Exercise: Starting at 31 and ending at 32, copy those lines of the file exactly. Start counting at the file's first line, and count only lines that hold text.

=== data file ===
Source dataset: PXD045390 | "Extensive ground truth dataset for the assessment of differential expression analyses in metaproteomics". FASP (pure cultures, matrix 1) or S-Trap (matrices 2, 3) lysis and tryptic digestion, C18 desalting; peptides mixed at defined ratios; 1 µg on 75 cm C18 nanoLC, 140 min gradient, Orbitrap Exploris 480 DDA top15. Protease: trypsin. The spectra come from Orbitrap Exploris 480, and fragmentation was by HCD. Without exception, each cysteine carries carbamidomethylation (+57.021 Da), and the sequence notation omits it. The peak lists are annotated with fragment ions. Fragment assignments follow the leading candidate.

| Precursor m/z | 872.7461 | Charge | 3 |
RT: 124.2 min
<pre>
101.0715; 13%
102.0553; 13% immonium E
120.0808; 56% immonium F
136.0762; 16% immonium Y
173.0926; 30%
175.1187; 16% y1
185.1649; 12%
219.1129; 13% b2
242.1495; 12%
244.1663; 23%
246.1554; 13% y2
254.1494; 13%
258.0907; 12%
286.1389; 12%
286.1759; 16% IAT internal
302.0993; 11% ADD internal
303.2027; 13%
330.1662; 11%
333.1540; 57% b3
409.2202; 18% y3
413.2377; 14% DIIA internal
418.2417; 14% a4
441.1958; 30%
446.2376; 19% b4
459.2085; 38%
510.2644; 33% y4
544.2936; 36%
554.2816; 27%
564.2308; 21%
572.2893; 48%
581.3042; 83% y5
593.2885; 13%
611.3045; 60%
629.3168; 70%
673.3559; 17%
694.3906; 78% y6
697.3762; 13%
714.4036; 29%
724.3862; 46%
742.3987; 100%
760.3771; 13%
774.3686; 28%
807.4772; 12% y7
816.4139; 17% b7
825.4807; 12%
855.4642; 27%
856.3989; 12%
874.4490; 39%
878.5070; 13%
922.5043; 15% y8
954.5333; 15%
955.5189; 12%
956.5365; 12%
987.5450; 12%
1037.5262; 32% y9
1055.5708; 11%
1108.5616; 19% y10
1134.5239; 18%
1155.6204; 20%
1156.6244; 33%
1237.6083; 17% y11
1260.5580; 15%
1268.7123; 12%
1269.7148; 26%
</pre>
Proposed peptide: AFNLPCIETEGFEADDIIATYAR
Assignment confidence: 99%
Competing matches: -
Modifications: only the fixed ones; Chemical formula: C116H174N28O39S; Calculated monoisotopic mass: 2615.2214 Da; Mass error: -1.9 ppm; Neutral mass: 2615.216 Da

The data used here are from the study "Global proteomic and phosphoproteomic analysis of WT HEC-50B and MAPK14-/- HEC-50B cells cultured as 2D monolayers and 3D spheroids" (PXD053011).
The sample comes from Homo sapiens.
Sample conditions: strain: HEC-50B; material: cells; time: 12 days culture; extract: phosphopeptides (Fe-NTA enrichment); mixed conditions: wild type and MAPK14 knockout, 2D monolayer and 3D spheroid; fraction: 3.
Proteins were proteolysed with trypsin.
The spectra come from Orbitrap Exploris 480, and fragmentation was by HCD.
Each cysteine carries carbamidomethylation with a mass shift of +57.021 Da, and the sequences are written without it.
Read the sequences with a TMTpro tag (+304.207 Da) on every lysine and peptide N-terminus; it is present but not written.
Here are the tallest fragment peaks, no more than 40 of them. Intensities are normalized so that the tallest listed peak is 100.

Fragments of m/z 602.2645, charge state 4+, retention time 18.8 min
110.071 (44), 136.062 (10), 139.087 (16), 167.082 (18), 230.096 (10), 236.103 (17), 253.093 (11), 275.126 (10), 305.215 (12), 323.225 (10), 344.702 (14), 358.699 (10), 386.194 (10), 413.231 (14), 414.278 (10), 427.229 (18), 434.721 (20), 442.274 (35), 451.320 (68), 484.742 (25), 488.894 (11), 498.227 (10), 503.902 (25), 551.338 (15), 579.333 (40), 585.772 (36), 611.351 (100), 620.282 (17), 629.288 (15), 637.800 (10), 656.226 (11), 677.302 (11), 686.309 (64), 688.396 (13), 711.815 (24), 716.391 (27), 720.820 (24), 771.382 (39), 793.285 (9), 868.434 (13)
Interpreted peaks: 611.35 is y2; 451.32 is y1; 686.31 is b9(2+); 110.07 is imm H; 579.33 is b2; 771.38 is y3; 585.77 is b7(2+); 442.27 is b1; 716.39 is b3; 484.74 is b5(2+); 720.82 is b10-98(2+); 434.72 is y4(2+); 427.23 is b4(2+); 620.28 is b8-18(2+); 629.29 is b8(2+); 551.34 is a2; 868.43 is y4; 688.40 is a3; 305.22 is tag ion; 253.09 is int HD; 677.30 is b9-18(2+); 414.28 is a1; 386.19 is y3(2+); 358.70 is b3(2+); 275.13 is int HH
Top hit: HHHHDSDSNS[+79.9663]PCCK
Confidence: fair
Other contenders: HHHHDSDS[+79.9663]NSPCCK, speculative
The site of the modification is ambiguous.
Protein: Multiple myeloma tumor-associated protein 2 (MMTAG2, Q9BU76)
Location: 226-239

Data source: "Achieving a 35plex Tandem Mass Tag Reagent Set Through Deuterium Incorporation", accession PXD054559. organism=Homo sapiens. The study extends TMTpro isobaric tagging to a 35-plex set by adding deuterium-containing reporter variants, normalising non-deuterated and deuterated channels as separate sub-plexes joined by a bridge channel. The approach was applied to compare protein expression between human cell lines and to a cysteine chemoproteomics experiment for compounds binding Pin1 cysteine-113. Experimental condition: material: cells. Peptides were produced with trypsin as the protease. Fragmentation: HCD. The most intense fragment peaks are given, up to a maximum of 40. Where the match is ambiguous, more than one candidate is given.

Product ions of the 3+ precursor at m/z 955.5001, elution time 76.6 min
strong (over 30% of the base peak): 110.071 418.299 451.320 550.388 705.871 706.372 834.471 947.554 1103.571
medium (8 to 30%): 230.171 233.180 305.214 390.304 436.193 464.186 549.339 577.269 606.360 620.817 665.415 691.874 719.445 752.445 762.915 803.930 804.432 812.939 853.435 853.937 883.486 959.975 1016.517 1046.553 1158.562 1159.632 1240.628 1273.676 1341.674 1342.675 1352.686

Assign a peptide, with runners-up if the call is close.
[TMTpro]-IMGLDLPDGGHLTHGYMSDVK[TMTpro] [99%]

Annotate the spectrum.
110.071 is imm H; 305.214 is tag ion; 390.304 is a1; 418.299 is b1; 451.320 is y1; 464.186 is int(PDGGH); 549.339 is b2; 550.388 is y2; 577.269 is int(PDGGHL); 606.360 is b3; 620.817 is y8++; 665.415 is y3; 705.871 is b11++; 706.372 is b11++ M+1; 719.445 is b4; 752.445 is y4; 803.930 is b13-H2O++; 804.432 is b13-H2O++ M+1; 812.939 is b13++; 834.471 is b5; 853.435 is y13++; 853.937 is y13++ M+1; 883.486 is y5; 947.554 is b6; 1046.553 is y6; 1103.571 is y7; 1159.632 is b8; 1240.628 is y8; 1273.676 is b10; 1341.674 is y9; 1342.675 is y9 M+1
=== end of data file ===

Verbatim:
544.2936; 36%
554.2816; 27%